Goldstein said the traditional way of buying women's undergarments has disappeared. "I remember going to the bra lady as a 12-year-old who developed early, and the bra lady was an institution in every community," she said. The "bra lady" concept faded with the rise of department stores.
These days it's difficult in the U.S. to find bras engineered for women outside the norm, even at Victoria's Secret. Most of the time, bras are crafted so that smaller chest bands are matched with smaller cups, and vice versa.
"I would either wear a D cup, and be falling out of it, or if I went to go find a double D, it was a 38, 40-inch band, more of a plus-size woman," she said. The dilemma made her feel like "there's something wrong with my body."
She discovered better-fitting bras in Europe, where generations have maintained the craftsmanship and engineering necessary for well-made undergarments that also have lace and color.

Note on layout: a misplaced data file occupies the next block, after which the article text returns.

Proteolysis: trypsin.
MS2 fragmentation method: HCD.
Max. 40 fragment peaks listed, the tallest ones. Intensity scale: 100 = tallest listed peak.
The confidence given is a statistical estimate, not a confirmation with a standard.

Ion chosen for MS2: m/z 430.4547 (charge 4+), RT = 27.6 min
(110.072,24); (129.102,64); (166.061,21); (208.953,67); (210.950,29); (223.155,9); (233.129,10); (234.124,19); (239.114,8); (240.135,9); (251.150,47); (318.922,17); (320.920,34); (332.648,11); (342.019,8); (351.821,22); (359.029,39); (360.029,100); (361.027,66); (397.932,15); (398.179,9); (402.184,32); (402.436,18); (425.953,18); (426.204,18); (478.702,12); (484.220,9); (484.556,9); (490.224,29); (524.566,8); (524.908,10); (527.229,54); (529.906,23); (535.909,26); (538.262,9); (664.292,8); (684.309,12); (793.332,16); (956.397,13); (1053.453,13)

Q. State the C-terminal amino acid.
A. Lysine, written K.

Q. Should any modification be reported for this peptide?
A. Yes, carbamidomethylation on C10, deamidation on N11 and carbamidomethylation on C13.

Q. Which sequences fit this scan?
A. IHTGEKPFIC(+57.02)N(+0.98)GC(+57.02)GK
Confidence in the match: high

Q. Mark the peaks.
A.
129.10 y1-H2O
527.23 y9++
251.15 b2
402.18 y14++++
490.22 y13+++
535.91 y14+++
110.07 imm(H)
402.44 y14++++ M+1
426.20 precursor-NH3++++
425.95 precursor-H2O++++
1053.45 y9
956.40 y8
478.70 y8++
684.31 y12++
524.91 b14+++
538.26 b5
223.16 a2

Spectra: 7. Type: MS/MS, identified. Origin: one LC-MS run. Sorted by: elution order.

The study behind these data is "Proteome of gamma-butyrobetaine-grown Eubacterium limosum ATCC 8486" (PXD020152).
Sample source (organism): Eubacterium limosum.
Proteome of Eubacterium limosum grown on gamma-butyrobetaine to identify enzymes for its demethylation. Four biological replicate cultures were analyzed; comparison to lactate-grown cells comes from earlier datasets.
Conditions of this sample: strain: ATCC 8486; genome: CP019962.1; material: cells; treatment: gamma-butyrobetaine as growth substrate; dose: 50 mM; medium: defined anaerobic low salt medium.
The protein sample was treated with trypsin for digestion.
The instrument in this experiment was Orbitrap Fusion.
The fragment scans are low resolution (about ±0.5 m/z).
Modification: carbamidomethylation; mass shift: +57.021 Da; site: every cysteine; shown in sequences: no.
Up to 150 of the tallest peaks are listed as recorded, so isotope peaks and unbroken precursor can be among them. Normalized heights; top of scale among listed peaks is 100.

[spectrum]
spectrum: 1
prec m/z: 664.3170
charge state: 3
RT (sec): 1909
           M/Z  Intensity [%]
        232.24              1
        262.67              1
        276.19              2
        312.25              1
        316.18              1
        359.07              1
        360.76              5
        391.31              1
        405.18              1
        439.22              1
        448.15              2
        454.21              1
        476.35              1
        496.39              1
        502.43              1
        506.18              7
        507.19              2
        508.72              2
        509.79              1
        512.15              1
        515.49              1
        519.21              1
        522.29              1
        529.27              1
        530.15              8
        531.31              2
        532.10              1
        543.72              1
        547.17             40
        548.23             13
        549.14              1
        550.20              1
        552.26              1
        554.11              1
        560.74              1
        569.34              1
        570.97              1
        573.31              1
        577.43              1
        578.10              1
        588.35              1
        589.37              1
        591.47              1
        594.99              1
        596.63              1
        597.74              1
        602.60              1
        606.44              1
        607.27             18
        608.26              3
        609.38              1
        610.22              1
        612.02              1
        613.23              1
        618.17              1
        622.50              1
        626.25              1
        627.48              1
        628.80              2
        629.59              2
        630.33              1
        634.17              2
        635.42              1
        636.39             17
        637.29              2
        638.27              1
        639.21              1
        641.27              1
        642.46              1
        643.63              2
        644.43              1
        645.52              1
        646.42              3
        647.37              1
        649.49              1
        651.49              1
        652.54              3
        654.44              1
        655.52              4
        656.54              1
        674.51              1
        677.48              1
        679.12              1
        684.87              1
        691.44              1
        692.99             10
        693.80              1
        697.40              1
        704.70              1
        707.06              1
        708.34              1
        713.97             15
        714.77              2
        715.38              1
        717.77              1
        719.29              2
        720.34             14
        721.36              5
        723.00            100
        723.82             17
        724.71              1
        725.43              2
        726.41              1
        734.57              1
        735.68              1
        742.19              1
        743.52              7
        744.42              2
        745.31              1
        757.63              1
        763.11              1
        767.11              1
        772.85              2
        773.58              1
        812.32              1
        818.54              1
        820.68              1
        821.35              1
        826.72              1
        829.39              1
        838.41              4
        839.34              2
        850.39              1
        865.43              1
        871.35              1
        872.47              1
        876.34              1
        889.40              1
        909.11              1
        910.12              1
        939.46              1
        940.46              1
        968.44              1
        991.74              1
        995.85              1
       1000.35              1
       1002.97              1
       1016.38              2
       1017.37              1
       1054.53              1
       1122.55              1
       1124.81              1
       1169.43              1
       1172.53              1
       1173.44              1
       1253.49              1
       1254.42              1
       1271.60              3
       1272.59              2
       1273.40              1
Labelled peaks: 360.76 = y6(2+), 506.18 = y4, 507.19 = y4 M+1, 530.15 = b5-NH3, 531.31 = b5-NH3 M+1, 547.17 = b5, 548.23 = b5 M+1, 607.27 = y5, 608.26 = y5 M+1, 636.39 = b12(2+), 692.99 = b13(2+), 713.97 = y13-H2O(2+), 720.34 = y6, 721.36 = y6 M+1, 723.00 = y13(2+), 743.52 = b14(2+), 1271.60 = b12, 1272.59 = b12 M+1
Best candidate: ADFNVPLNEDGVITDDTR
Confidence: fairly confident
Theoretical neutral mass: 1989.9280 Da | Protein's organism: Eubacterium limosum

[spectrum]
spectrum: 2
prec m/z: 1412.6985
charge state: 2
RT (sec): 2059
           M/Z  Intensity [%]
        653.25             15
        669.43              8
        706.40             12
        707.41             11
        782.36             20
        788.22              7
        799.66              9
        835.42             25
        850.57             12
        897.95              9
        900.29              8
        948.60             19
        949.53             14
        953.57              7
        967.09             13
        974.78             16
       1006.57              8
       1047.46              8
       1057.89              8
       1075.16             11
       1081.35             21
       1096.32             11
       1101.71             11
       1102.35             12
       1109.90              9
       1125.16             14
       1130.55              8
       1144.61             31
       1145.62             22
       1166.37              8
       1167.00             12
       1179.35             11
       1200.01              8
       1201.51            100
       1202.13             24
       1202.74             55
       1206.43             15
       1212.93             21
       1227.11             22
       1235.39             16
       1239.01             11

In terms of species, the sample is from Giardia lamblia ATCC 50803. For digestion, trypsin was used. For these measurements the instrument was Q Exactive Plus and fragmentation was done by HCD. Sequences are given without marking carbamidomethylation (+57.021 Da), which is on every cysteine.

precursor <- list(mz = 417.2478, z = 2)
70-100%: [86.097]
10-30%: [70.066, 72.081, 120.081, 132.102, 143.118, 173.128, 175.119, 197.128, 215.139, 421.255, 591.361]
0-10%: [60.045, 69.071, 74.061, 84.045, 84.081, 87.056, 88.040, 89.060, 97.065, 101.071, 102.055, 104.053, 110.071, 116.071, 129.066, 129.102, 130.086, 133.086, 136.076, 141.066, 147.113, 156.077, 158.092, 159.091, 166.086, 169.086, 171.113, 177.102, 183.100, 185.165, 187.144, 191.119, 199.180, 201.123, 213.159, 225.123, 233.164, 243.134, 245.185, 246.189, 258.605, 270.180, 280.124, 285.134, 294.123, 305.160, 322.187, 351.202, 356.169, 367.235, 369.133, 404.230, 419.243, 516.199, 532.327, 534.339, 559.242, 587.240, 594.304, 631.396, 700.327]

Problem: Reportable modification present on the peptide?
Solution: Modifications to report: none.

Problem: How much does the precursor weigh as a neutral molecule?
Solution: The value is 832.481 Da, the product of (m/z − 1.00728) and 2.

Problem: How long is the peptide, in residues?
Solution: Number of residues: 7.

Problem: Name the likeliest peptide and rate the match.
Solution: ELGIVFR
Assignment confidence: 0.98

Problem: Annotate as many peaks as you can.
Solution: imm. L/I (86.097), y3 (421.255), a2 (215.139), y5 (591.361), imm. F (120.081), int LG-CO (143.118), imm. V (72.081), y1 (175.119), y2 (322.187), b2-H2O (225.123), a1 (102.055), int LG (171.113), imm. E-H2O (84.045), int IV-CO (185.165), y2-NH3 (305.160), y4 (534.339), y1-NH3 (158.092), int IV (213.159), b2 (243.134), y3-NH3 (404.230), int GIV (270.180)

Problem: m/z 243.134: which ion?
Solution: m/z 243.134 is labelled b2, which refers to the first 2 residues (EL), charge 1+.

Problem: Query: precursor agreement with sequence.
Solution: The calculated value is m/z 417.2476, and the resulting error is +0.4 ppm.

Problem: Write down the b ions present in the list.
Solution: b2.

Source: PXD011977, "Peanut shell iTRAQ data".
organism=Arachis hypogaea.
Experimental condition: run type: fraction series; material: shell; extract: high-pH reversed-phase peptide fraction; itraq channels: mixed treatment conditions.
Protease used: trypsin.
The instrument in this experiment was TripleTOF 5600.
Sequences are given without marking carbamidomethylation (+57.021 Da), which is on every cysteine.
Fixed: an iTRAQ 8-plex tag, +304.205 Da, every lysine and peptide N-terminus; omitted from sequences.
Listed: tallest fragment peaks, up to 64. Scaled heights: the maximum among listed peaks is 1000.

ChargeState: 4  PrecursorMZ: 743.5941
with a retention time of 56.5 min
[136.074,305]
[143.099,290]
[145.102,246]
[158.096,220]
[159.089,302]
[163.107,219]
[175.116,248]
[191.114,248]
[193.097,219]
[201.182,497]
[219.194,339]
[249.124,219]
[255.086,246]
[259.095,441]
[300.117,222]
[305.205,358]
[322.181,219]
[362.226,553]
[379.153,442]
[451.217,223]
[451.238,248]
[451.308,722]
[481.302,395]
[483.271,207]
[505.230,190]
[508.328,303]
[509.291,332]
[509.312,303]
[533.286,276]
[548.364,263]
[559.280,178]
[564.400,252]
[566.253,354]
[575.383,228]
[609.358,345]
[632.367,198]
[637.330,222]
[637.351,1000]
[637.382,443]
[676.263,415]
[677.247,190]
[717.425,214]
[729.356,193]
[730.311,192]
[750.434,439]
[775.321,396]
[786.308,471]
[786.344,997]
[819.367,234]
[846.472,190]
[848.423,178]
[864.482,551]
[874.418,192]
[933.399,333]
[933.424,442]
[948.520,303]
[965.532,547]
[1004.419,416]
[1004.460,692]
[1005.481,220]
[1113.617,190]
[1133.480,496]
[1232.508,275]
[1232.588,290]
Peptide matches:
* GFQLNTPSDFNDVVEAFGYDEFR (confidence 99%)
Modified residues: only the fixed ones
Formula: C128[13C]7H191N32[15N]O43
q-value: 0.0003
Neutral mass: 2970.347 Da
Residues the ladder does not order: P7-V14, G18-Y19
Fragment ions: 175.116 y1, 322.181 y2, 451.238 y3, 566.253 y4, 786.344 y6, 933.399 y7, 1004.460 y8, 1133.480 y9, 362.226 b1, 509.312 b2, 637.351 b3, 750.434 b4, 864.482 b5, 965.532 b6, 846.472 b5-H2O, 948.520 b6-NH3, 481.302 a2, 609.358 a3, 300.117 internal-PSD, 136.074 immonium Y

These bras exist. Why aren't they being sold in the United States? Goldstein asked herself. She turned to her husband, artist Aaron Noble, to complain, Why doesn't someone open a store like this? he replied. Why don't we do it?
Goldstein then wrote up what she calls her manifesto for a new company, Jenette Bras. "It was from a feeling of anger and righting a wrong," she said. Part of the manifesto read: "We are the girls who skipped the training bra and went straight to the major leagues. We are the girls who had wolf whistles."
She had one problem. It was 2009, in the middle of the recession. "No one would lend us money." However, Goldstein had earlier opened a line of credit "when they were giving lines of credit to anyone," and she tapped into it. She began researching where to find bras in Europe to import, spending $10,000 to buy her first shipment. She found retail space on the cheap in Los Angeles and set up shop. "We offered personal service."